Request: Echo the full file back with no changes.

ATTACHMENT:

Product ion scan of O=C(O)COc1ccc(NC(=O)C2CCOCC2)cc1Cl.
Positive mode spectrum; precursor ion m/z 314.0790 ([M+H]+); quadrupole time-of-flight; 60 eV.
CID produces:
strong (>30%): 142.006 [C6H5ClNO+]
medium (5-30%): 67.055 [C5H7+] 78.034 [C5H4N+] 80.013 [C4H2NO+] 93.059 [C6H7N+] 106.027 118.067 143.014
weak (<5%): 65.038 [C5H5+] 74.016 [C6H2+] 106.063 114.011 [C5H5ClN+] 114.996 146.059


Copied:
Product ion scan of O=C(O)COc1ccc(NC(=O)C2CCOCC2)cc1Cl.
Positive mode spectrum; precursor ion m/z 314.0790 ([M+H]+); quadrupole time-of-flight; 60 eV.
CID produces:
strong (>30%): 142.006 [C6H5ClNO+]
medium (5-30%): 67.055 [C5H7+] 78.034 [C5H4N+] 80.013 [C4H2NO+] 93.059 [C6H7N+] 106.027 118.067 143.014
weak (<5%): 65.038 [C5H5+] 74.016 [C6H2+] 106.063 114.011 [C5H5ClN+] 114.996 146.059